I’m always impressed by seniors in our community and their commitment to healthy living. As Orchard Cove’s Vitalize360 coach, I regularly have the opportunity to help residents set and work on personal goals. It’s exciting to witness an 86-year-old woman recover from a hip fracture and commit to improve her physical fitness by taking on new activities such as swimming and Zumba. Sometimes, the goals are not related to fitness. I’ve watched watch a man revitalize his work as an artist at the age of 79 and discover new passions, such as singing in our choral group.
We expect a lot from our feet. They get us to all the places we need to go, while providing the anchor and balance crucial to physical activity. As we age, foot problems can become common. From aches and pain to bunions and corns, our feet are prone to many conditions that can cause discomfort and impact mobility. This shouldn’t be surprising when you consider that the distance people walk in a lifetime would take them around the globe nearly six times. Yet, our feet are often neglected and foot pain is frequently written off as not a significant risk to health. Researchers have also neglected foot problems when it comes to learning how they can affect overall senior health.
Research shows that creativity can help reduce stress and improve physical functioning. As we age, it’s important to explore new activities and ways to express ourselves. While it can be tempting to get stuck in a routine rut, seniors can benefit from fostering a creative mind with new experiences and ideas. From art and music to creative writing, there are endless options.
Many seniors in our communities thrive when introduced to new creative opportunities, such as art classes or performing in a choral group. Sometimes, they are trying these things for the first time. Often, they are renewing old passions. Either way, the experiences are fulfilling and enjoyable. Here are some ways to find the perfect activities for the creative mind.
It may be tempting to choose shoes based on style or a good sale, but poorly fitting shoes can cause a number of painful foot problems. Unfortunately, some seniors suffering from bunions, corns, calluses and other disabling problems because they are not wearing shoes that fit properly.
The best shoes for seniors are supportive and conform to the shape of their feet. In fact, a study by the Institute for Aging Research of Hebrew SeniorLife has revealed that certain shoe types increase future risk of heel and ankle pain. Wearing sandals with poor support and high heels in the past were reported to have caused foot pain in 64 percent of women who participated in the study.
When was the last time you had a good laugh? It may be more important than you think. Over time, we have learned there are numerous health benefits of laughter. Not only can it relieve physical stress and tension, but boost our immune systems, including reducing stress hormones and increasing the activity of immune cells and infection-fighting antibodies.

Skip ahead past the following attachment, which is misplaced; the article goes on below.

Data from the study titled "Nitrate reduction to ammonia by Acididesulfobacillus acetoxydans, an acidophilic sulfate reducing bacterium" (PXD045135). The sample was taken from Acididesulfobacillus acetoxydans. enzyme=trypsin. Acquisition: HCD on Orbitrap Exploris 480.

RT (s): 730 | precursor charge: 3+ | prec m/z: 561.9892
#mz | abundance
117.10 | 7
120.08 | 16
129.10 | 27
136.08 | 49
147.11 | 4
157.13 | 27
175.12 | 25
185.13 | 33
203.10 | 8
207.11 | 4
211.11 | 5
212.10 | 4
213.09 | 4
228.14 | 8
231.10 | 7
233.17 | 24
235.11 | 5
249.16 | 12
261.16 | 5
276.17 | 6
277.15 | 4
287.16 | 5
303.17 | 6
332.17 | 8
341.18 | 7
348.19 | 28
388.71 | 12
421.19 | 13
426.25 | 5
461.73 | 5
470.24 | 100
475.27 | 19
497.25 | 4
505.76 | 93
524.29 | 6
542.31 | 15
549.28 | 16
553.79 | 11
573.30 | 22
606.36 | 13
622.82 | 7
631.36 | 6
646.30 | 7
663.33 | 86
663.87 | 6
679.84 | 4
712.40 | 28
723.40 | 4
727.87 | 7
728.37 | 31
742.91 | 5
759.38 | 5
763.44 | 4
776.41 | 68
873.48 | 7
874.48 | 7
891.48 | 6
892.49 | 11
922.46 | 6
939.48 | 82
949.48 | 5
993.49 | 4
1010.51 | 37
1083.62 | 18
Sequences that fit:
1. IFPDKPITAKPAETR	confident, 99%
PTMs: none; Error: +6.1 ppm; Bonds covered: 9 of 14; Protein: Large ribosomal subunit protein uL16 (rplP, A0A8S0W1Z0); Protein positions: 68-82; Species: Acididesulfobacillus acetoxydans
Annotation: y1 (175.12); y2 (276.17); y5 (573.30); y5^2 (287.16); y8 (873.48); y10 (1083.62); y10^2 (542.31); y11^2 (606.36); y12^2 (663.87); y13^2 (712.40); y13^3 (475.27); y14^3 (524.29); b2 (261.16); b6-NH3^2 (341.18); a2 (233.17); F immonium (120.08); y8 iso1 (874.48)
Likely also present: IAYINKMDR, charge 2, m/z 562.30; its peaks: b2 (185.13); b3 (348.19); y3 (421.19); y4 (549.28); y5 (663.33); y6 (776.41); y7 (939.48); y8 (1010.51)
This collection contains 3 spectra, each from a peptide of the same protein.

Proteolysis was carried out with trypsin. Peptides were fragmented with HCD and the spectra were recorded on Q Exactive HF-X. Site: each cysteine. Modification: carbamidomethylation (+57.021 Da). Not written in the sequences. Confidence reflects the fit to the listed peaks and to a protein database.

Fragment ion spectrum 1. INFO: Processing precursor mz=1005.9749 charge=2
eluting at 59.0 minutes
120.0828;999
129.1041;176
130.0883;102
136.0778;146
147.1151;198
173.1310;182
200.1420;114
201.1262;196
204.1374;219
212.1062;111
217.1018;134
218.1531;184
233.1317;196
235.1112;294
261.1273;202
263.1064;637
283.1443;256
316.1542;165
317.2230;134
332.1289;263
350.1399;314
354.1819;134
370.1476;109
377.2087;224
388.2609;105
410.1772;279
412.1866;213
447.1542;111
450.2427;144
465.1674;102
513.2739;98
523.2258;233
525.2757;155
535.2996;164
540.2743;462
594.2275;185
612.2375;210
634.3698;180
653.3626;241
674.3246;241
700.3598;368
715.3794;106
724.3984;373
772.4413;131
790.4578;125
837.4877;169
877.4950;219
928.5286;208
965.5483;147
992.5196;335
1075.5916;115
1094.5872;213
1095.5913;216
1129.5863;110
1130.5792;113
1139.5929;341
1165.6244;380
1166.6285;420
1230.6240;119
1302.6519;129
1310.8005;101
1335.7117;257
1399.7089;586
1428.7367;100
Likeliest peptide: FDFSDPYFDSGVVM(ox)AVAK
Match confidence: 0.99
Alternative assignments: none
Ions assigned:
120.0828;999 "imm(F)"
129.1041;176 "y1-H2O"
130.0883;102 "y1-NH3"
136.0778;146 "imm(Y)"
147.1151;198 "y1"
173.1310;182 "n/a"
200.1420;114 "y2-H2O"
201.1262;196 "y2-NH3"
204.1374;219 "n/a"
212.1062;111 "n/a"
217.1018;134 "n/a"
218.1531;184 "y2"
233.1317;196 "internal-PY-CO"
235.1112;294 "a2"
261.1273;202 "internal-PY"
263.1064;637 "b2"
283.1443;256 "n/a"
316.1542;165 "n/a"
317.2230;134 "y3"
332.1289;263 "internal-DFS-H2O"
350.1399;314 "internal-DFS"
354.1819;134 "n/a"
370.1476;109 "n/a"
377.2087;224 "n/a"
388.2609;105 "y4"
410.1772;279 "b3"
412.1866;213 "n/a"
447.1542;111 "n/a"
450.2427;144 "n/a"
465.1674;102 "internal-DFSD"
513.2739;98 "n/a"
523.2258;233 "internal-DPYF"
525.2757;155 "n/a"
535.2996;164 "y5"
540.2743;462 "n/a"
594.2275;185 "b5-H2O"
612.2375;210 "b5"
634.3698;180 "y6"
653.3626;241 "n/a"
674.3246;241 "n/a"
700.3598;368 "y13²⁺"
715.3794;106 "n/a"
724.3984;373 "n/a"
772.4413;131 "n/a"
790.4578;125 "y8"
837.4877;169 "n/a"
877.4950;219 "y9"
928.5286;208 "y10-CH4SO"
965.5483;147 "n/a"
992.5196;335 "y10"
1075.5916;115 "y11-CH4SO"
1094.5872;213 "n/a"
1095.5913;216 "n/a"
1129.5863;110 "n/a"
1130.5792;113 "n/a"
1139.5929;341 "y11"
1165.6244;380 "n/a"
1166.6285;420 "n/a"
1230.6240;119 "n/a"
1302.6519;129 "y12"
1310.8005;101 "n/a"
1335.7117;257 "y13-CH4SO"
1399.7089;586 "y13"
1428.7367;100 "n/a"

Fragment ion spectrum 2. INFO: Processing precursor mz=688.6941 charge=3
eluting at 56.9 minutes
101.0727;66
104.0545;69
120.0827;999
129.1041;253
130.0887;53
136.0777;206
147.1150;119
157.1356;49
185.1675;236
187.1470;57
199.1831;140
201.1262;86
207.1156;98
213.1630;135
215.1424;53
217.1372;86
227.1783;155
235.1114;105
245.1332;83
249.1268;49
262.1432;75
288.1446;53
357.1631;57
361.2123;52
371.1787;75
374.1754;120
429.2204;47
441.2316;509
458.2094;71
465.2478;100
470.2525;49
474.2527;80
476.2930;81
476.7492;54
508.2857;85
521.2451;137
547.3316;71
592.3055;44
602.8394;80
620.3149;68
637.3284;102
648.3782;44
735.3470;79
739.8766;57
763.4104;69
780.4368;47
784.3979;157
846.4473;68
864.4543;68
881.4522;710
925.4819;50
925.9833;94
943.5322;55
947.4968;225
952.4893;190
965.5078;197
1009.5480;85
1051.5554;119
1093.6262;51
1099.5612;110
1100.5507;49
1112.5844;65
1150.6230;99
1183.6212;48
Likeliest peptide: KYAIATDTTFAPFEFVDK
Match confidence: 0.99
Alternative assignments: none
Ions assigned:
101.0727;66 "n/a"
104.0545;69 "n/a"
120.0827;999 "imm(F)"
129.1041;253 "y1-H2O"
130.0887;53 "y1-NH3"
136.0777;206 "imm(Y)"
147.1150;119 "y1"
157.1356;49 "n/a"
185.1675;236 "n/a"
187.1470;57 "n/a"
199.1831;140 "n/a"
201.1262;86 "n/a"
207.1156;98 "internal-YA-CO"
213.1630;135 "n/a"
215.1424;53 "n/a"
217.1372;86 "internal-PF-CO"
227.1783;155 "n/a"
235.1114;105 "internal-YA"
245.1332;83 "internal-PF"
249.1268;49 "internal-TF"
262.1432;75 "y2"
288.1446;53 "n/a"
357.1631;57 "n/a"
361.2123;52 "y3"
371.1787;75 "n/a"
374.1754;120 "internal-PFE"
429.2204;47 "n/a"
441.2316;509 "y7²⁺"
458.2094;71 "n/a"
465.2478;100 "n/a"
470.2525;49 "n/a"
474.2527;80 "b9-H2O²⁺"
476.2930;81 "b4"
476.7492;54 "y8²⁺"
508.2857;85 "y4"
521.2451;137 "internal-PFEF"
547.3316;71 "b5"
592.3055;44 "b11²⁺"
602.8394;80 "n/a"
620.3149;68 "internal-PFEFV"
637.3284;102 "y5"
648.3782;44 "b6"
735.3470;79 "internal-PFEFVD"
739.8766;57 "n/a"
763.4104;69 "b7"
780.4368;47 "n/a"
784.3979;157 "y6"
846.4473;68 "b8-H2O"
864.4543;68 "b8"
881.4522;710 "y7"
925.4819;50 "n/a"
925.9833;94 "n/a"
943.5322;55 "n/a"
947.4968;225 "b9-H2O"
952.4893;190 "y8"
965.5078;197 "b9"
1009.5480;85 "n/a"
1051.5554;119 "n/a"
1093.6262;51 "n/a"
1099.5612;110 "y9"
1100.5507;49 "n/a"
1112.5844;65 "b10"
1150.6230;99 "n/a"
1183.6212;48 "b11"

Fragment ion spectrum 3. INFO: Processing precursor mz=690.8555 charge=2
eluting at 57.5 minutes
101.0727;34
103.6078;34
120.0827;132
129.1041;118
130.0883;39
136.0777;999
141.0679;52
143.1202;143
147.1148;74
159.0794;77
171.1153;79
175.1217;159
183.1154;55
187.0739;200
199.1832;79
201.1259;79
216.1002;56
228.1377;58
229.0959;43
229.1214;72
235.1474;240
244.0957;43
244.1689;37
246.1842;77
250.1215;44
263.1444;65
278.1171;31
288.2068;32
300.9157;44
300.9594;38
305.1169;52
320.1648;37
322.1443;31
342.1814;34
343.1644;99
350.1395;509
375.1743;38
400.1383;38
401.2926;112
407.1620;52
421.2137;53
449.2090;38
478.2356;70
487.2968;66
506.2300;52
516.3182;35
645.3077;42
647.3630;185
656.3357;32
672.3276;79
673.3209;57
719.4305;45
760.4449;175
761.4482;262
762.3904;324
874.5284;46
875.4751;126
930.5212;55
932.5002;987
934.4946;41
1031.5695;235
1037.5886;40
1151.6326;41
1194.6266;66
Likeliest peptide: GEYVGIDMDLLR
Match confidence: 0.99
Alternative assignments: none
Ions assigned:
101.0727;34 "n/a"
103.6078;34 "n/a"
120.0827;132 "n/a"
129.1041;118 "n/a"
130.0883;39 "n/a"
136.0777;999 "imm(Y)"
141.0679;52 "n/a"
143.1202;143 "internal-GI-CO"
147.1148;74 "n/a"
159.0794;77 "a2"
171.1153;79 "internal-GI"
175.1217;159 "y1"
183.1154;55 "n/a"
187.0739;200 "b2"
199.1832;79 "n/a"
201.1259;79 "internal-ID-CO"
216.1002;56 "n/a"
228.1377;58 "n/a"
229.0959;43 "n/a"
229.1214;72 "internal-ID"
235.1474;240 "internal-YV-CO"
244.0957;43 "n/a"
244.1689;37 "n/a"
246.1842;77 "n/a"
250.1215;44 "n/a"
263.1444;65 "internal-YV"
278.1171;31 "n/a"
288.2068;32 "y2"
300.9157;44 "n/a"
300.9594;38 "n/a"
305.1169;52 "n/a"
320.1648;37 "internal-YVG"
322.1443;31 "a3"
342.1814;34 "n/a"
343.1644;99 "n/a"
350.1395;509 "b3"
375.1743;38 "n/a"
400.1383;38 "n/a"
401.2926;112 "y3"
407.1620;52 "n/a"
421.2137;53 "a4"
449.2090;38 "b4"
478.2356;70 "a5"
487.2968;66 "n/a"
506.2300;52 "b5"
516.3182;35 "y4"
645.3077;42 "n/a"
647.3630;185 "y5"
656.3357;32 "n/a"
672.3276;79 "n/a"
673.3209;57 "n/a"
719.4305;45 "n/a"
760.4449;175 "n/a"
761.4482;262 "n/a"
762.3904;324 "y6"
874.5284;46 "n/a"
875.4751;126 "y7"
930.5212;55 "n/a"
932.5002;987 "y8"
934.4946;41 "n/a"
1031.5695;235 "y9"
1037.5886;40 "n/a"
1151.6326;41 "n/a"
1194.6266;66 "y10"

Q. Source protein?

It seems to go without saying – make sure to dress warmly during the cold winter months. For seniors, however, it’s particularly important to protect against the cold. As we age, our bodies become less efficient at retaining heat, making older people more vulnerable to hypothermia (low body temperature) often brought on by extreme temperatures.
Hypothermia symptoms often develop slowly. You can become confused, drowsy, and have trouble speaking. If not treated immediately, hypothermia can cause life-threatening emergencies. Stay warm and safe this winter with the following tips:
You can wrap presents up with pretty paper and bows, but the truth is, gift giving can be a major cause of family holiday stress. During what is supposed to be a joyful time, seniors can find themselves struggling to complete shopping under stressful circumstances and trying to choose the right gifts for family members of all ages. This, however, doesn’t have to be the case.
Holidays bring to mind thoughts of family, friends, fun, food…and maybe, in the face of hearing loss, some stress knowing it will be hard to keep up with the conversations. Maybe, when Cousin Bob tells his latest joke, you laugh at the punch line. NOT because you heard it, but because everyone else is laughing. Maybe, when the group is reminiscing at the kitchen table, you sneak off into the other room where it’s quiet, and you don’t have to participate. After all, it can be stressful to listen and try to catch every word. Much easier if it’s just you and the TV.
A loose railing. A dusty table. Expired milk in the refrigerator. These can all seem like simple problems, but may actually be signs of bigger issues for seniors. That loose railing can mean difficulty making it up stairs. Ignored dust can hint at eye sight trouble or that house work has become too strenuous. Expired food can mean a senior is not getting the right nutrition or simply needs help getting to the store more often.
I’m sure you’ve heard the rhyme, “an apple a day keeps the doctor away.” Unfortunately, this rhyme is not entirely truthful. Apples are healthy and good for you in many ways, but the reality is, eating an apple can’t keep you from getting sick. There is something that can do that though—vaccination (although we have yet to invent a rhyme reminding us of that).
Vaccinations are arguably the most important contribution to medicine. They are the reason polio no longer exists in the United States and why children no longer even need inoculation from small pox.